Let’s face it, the word “divorce” has some pretty negative connotations. Of course, this isn’t true for every couple. Some couples are able to divorce amicably by using a relatively painless mediation process. For other couples, though, the d-word’s negative connotations are more than justified.

Some divorces are bound to be acrimonious. Perhaps you and your spouse are getting a divorce, and the process has already gotten contentious. No matter how much you would love to mediate your divorce privately, it might not work that way for you. If you and your spouse are armoring up for a divorce, you should be forewarned that there are a few situations in which mediation just won’t cut it.

1. The other party is unrealistic

Your spouse may have very different ideas from you about who is right, who is wrong and who is to blame for the divorce. They may also have set-in-stone demands about important things like property division, alimony or child custody arrangements. If this the case, then you will likely need an attorney, not a mediator, to reason with your partner.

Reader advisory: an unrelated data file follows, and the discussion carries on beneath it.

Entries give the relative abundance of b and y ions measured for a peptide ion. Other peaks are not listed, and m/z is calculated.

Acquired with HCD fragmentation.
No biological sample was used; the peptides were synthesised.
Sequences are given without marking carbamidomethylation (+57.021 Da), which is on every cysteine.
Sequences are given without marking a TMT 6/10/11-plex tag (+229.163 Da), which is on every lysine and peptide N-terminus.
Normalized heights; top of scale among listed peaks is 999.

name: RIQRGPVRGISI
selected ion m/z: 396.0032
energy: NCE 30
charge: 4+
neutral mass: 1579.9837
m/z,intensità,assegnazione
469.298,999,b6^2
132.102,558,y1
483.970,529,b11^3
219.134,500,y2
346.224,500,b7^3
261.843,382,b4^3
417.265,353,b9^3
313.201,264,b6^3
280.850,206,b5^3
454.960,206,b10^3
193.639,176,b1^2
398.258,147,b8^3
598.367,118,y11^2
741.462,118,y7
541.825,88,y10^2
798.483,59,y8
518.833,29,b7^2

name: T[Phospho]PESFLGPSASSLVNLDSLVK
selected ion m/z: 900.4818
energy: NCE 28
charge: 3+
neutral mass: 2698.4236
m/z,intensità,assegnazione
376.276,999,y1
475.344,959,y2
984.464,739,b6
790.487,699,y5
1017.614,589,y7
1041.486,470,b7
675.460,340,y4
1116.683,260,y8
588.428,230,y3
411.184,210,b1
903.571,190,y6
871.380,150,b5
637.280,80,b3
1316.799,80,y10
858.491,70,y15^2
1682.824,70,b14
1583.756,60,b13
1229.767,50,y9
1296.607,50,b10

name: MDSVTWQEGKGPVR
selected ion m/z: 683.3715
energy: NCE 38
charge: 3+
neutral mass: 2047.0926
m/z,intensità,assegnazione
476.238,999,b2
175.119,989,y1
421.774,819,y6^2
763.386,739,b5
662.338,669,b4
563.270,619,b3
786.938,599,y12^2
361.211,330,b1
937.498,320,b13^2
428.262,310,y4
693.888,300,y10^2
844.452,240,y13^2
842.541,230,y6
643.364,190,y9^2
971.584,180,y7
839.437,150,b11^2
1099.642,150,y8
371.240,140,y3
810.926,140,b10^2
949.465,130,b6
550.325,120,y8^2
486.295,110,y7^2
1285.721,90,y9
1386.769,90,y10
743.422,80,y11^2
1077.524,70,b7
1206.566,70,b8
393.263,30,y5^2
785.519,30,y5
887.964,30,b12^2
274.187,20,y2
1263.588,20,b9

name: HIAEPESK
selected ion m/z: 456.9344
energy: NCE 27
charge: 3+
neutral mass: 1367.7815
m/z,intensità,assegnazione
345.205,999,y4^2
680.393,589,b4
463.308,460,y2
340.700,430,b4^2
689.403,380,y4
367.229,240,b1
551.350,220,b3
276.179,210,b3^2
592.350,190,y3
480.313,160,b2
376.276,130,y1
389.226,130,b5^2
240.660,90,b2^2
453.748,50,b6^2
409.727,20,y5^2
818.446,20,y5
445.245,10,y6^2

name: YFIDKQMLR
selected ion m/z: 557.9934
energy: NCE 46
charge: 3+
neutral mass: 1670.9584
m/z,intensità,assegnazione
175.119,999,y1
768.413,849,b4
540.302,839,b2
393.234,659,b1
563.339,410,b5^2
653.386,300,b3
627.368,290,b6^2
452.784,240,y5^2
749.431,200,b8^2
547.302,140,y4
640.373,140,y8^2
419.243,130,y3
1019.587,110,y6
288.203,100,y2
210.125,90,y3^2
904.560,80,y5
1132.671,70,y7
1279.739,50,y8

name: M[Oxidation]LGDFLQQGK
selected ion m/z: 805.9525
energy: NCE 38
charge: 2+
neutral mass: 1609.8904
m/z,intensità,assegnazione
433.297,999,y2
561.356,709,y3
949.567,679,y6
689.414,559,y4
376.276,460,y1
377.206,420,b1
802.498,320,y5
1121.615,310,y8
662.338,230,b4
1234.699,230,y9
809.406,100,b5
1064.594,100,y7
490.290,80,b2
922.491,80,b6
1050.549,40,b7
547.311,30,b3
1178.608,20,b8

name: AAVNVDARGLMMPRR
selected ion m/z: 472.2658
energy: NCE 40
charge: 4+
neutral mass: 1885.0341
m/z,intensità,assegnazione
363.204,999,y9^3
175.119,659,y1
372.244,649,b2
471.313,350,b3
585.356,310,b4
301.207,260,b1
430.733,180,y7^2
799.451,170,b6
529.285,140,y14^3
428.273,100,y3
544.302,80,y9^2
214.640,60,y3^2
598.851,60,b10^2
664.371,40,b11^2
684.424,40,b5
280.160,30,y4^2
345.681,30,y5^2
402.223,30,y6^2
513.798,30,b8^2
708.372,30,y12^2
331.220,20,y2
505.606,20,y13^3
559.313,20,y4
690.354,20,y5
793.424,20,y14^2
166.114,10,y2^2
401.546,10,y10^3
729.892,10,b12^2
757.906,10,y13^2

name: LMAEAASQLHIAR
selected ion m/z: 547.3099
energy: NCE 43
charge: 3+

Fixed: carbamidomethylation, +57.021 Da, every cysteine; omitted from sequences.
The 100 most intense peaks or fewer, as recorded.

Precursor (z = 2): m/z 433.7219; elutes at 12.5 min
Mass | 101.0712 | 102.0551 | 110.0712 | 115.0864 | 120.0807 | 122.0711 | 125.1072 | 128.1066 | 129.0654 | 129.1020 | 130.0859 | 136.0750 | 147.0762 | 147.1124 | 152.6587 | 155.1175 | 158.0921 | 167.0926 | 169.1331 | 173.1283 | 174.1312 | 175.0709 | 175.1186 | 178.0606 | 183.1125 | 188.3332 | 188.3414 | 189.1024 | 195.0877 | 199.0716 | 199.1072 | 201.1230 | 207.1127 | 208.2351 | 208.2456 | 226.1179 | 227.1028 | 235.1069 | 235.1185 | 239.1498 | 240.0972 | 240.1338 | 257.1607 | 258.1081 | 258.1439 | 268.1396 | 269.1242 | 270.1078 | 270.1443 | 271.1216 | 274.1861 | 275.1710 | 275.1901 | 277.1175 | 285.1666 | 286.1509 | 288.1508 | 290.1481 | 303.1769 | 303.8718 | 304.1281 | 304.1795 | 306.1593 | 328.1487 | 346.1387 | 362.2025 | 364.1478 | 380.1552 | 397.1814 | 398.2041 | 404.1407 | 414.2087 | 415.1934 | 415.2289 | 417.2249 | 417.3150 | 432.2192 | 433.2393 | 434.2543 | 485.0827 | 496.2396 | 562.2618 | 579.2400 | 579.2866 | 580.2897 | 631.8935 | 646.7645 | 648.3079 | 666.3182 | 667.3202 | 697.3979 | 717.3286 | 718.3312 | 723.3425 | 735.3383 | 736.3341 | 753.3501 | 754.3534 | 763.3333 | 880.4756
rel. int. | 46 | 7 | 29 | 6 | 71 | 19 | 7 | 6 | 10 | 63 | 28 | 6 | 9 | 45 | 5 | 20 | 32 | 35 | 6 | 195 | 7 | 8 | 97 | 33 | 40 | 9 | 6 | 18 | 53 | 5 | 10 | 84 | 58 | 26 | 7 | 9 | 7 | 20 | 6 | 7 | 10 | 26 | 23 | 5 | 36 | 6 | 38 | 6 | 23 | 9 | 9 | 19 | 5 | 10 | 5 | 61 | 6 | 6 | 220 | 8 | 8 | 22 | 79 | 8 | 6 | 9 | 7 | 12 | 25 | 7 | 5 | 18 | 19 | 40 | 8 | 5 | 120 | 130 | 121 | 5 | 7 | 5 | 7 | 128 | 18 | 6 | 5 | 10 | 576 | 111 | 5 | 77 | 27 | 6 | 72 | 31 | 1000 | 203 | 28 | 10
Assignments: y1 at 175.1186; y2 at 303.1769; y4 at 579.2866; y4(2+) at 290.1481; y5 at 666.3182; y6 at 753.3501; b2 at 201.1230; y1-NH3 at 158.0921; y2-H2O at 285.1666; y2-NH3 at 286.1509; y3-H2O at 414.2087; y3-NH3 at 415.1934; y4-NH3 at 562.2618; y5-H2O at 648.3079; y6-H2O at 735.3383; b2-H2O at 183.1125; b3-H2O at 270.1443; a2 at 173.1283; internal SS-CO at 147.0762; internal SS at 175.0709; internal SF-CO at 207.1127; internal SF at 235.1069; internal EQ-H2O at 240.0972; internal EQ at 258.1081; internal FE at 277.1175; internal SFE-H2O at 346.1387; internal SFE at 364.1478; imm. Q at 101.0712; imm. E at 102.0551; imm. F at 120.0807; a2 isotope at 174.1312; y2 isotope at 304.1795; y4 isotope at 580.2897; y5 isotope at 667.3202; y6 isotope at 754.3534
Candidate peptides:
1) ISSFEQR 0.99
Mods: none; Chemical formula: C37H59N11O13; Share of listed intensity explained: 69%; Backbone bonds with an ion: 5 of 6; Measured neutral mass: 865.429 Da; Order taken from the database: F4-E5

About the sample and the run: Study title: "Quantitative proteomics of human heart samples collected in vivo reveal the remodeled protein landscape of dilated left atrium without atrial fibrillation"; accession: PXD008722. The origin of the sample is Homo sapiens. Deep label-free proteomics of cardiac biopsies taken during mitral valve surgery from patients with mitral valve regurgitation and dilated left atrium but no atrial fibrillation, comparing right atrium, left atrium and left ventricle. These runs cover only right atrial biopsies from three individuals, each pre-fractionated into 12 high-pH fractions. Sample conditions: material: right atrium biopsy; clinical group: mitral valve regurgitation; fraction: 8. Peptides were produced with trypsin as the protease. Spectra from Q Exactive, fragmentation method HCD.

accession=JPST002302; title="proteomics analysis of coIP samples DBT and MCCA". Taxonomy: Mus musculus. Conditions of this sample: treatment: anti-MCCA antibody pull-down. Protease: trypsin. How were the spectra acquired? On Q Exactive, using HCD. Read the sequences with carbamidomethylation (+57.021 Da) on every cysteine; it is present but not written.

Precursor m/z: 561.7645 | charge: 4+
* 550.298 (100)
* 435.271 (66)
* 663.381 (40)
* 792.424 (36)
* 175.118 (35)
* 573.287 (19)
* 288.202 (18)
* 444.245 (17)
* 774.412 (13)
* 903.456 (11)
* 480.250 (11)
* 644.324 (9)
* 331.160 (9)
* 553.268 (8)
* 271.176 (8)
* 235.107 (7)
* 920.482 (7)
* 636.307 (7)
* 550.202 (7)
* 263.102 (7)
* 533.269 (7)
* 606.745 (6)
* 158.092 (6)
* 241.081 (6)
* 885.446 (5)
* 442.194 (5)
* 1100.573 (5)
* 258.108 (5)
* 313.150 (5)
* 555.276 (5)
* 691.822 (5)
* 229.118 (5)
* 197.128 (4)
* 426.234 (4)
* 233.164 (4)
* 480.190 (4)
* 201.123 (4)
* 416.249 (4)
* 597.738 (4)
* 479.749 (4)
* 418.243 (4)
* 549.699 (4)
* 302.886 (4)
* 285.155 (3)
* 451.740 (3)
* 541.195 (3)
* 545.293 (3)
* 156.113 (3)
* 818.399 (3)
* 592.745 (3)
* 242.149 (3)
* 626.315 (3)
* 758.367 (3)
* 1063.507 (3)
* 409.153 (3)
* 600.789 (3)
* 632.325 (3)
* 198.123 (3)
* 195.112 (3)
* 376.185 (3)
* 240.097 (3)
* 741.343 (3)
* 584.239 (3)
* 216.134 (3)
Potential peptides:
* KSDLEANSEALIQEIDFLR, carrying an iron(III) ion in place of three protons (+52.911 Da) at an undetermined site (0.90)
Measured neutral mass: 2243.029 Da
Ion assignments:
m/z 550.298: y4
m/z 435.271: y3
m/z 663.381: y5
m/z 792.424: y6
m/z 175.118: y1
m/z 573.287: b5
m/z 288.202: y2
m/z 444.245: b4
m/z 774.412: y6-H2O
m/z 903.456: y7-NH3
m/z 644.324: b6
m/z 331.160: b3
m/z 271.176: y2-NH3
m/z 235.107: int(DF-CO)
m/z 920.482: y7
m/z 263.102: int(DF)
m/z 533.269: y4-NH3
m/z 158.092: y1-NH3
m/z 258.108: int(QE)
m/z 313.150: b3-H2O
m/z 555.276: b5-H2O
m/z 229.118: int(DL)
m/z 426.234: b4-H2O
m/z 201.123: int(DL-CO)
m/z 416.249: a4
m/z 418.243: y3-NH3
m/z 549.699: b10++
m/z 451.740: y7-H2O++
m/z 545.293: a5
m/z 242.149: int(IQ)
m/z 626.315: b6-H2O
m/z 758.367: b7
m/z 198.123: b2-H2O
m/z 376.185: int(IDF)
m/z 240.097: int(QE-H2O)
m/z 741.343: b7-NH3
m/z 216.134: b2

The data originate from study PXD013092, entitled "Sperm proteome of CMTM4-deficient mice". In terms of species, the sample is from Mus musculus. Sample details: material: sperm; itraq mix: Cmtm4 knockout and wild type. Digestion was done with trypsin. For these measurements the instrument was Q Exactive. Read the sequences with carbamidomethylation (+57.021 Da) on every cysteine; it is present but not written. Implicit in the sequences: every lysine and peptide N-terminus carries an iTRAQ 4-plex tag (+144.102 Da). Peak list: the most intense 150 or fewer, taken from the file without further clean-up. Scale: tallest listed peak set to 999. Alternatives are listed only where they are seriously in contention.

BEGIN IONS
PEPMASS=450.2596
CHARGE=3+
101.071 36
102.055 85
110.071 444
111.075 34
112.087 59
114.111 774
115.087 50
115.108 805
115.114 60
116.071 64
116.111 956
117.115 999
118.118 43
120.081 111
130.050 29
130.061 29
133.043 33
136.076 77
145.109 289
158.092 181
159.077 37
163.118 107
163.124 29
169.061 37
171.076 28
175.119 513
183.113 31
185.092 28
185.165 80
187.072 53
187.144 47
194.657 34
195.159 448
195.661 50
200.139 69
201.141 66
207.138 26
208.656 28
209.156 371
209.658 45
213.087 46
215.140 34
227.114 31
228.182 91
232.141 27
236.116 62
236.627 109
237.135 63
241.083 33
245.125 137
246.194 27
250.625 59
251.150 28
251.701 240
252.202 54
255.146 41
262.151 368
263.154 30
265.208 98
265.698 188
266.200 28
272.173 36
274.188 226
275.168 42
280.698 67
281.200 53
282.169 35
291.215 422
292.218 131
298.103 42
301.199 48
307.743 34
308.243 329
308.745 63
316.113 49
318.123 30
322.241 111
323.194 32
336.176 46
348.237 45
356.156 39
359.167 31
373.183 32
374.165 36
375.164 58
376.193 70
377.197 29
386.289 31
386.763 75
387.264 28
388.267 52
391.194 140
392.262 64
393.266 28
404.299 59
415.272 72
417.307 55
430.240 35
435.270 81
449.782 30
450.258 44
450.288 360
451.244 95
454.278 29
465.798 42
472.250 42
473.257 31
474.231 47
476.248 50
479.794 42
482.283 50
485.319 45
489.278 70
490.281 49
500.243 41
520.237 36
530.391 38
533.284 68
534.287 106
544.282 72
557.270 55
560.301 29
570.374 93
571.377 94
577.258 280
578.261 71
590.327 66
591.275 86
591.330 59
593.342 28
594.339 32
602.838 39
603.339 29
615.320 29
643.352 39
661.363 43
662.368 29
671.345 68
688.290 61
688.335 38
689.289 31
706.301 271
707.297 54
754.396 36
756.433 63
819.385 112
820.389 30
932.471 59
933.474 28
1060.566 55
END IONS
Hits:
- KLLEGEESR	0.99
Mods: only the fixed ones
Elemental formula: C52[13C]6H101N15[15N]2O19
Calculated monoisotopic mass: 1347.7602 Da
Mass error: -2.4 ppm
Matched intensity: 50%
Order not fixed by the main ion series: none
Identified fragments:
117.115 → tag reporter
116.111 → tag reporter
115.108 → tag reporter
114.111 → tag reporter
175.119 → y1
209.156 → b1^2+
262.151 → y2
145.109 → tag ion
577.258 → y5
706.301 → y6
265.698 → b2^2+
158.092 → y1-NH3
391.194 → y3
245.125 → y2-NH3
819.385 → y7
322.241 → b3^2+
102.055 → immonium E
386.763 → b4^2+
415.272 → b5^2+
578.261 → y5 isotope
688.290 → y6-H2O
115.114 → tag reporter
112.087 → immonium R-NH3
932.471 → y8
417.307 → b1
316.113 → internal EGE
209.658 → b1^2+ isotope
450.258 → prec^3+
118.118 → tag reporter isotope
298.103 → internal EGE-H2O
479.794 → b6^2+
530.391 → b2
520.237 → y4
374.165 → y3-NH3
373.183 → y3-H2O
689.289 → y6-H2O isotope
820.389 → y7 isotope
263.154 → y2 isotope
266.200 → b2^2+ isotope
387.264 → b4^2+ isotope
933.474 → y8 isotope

2. You need a strong advocate

Some couples have a power imbalance that gives one spouse much more authority over the other. In these situations, it may not be possible for the spouse with less power to negotiate fairly. Having a strong advocate who can fight for your best interests will be crucial to reaching a satisfactory divorce agreement, and a mediator can’t always do this.

3. A speedy divorce is necessary

Divorce is rarely a quick process. It can drag on for months, or even years. The mediation process can be particularly slow, though. It requires many sessions of detailed, face-to-face negotiations. Litigation is not exactly known for being speedy either, but in some divorces it can be much faster than sitting down with a mediator over and over again.

To mediate, or not to mediate?

If your divorce is becoming contentious, you may wish to meet with a divorce attorney. Look for someone who is local to your area and who has experience in both mediation and litigation. An attorney can help you decide whether mediation is an option for you—or whether you should avoid divorce mediation altogether.